Catherine Lippe, EYN Partnership Registered Nutritionist
Toast can be a great snack or breakfast option but it’s important to make sure that what we put on our toast is full of nutrients not sugar.
Jams, marmalades, and curds are often popular choices for spreading on toast but are they any good nutritionally? If you have ever made your own jam you’ll know just how much sugar is added and how long the mixture must be boiled for. Boiling fruit at such a high temperature for so long means that many of the vitamins are lost and the high sugar content is enough to make your dentist shudder!
It’s also helpful to take a look at the labels of popular spreads to help us understand how suitable they might be. When checking labels on foods it’s important to look at the per 100g column rather than per portion. If the sugars (usually described as carbohydrates ‘of which are sugars’) are listed as 22.5g or above, you can consider this to be a high sugar food. When we look at marmalades, jams and curds the sugar content per 100g is typically in excess of 50g! This is well above the 22.5g threshold and certainly classifies them as high sugar options.
So what are some healthier alternatives for toast toppings? I’ve got some simple ideas for you that are full of useful vitamins and minerals and, importantly, won’t disappoint the dentist…
Cheese: Cheese is a good source of protein and calcium which promotes healthy bones and teeth.
Peanut butter: Peanut butter is a good source of protein and iron. Protein is needed for proper muscle growth and repair and iron helps to transport blood around the body and support a healthy immune system.
Chopped cherry tomatoes (or squished canned tomatoes), basil and olive oil: Tomatoes provide many vitamins and minerals particularly vitamin C which helps to keep cells healthy.
Mashed berries (fresh or frozen): All fruits and vegetables contain many different vitamins, minerals and fibre all of which are helpful in keeping us healthy. Eating lots of different fruits and vegetables will help to make sure you are getting a range of different vitamins and minerals.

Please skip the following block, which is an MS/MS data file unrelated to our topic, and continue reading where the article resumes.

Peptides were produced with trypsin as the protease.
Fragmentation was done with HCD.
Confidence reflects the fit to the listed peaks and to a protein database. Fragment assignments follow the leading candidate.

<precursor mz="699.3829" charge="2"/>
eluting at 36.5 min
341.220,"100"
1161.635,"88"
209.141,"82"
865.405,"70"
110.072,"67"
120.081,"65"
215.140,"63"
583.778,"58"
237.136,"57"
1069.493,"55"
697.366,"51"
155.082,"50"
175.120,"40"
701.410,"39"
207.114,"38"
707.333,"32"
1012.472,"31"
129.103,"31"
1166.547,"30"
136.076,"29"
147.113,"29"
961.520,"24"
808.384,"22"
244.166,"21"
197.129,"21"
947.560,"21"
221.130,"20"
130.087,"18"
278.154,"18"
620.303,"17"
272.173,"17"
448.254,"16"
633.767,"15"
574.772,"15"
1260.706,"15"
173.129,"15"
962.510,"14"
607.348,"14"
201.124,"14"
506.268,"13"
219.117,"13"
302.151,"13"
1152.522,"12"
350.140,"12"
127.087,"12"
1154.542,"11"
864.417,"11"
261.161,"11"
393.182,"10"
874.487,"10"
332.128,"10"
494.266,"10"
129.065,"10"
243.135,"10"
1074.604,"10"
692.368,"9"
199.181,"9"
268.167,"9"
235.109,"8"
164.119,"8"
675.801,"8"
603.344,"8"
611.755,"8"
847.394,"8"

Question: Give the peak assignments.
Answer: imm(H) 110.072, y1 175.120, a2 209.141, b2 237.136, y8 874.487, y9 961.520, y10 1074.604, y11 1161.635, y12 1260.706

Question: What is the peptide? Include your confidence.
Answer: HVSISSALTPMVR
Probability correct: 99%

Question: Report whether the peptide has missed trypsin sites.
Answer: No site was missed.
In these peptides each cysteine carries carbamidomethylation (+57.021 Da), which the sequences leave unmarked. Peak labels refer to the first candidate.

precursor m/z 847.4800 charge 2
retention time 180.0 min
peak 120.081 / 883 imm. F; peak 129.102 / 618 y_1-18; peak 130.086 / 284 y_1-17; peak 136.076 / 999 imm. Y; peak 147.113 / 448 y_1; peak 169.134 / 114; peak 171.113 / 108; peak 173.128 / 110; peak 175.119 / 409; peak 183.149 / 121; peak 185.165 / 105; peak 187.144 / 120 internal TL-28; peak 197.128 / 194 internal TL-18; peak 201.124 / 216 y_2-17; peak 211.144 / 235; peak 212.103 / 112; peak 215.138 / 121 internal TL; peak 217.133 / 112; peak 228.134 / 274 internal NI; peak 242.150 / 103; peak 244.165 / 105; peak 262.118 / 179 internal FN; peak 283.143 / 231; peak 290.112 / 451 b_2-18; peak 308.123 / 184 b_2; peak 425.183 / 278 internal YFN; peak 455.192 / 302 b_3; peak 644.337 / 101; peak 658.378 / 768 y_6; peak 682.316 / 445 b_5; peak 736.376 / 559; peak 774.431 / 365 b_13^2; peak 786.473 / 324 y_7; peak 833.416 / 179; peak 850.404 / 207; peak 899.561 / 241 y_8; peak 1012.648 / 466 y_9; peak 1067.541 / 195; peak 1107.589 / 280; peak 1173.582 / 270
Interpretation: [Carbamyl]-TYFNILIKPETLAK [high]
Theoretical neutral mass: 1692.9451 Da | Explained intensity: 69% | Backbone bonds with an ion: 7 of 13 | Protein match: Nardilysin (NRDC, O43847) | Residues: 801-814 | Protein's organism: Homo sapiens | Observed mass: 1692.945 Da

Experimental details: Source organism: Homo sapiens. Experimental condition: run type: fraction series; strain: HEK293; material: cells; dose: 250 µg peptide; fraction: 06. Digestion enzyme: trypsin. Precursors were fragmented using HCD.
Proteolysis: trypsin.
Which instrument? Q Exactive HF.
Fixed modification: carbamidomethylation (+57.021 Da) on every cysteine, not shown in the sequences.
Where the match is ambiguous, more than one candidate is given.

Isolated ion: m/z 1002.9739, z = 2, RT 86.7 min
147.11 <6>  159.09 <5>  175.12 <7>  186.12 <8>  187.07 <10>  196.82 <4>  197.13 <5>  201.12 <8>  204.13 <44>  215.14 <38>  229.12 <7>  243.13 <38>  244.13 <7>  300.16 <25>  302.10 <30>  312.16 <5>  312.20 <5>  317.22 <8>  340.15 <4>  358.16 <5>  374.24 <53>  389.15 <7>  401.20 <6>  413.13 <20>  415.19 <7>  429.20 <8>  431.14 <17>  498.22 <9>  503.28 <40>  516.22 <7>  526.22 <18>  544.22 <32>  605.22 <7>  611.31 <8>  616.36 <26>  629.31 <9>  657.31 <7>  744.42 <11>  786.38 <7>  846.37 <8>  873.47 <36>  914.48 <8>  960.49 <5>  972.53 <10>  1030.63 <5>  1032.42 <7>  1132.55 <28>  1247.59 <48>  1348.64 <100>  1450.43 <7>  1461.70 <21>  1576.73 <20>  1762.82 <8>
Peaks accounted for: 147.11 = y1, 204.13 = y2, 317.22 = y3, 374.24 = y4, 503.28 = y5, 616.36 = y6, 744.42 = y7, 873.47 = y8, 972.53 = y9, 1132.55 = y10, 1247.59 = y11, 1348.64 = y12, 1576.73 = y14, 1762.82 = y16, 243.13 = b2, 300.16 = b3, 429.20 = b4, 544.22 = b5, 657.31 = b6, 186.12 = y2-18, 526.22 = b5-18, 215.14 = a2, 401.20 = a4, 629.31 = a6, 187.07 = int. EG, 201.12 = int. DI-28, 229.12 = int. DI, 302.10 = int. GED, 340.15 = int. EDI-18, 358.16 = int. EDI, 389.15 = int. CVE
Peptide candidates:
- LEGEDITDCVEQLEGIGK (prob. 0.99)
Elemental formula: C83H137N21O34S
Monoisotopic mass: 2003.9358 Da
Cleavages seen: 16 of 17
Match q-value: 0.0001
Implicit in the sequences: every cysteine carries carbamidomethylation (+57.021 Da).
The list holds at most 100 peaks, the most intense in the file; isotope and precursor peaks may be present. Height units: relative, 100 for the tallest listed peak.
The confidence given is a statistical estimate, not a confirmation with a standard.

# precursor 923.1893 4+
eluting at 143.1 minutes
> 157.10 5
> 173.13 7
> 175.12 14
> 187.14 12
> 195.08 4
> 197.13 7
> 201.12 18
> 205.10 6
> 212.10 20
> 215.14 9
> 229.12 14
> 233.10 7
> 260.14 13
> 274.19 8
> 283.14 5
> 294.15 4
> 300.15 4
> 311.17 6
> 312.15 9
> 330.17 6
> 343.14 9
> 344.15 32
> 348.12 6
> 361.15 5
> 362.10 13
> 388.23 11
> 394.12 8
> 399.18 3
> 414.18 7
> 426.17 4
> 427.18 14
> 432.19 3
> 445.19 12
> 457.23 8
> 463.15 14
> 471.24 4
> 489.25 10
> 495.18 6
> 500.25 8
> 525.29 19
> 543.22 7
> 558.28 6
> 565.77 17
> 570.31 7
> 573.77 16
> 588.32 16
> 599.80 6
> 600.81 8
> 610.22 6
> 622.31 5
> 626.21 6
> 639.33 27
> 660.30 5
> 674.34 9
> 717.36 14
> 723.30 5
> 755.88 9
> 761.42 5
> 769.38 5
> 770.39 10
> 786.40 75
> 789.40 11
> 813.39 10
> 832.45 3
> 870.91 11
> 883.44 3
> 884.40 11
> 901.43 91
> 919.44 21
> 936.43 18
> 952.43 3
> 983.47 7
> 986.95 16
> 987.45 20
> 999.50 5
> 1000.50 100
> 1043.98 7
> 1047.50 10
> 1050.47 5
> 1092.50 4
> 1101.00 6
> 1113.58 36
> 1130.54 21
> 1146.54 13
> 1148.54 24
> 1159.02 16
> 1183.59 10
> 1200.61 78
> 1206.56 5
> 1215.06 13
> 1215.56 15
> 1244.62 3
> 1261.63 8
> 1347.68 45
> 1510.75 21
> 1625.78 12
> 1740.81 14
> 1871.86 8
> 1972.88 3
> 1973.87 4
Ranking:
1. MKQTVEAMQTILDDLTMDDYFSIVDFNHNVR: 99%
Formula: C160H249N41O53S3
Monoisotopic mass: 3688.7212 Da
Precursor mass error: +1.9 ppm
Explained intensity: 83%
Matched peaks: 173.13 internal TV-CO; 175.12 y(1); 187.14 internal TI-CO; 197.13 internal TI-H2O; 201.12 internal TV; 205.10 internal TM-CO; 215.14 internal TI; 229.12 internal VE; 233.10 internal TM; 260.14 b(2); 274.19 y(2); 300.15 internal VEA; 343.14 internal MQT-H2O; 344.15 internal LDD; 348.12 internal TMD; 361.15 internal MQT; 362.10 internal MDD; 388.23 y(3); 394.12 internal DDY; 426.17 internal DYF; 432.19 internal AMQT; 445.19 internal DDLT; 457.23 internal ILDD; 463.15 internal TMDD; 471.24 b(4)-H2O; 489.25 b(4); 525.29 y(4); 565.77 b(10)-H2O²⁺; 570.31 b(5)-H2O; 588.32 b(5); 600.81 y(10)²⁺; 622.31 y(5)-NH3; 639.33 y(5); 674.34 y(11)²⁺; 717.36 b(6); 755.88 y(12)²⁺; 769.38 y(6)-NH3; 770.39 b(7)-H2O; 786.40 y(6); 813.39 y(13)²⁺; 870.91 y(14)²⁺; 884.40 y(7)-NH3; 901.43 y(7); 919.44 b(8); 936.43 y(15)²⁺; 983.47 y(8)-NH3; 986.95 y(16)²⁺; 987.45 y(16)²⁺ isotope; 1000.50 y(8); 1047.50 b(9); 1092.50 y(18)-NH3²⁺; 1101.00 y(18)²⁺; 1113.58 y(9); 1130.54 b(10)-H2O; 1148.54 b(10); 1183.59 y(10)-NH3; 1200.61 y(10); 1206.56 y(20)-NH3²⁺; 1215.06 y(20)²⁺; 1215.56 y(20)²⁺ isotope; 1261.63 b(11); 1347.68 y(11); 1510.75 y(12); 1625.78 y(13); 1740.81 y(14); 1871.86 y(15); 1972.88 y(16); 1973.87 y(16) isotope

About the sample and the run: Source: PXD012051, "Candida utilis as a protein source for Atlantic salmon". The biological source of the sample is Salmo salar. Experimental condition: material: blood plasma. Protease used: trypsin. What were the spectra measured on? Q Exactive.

Mashed avocado: As well as containing useful vitamins, avocados are a good source of monounsaturated fats. Monounsaturated fats are good fats which can help to keep your heart healthy.
Sliced banana: As with other fruits and vegetables bananas contain many useful vitamins, minerals and fibre. Bananas are a particularly good source of potassium which helps muscles, the nervous system and the heart to function properly.
Scrambled egg: Eggs are a good source of protein and iron and also contain some vitamin D which is important for bone health.
Scrambled egg with tinned salmon: Adding salmon to your scrambled eggs is a great way of providing some helpful omega 3 fatty acids which are important for a healthy brain and heart. Because smoked salmon is very high in salt we recommend using tinned salmon instead. Tinned salmon gives all the benefits of omega 3 fatty acids with less salt, but please check tinned fish carefully for any bones.
Cream cheese: Cheese is a good source of protein and calcium which promotes healthy bones and teeth.
Cream cheese and sliced strawberries: The addition of strawberries to your cream cheese topping provides extra vitamins and minerals particularly vitamin C for healthy cells.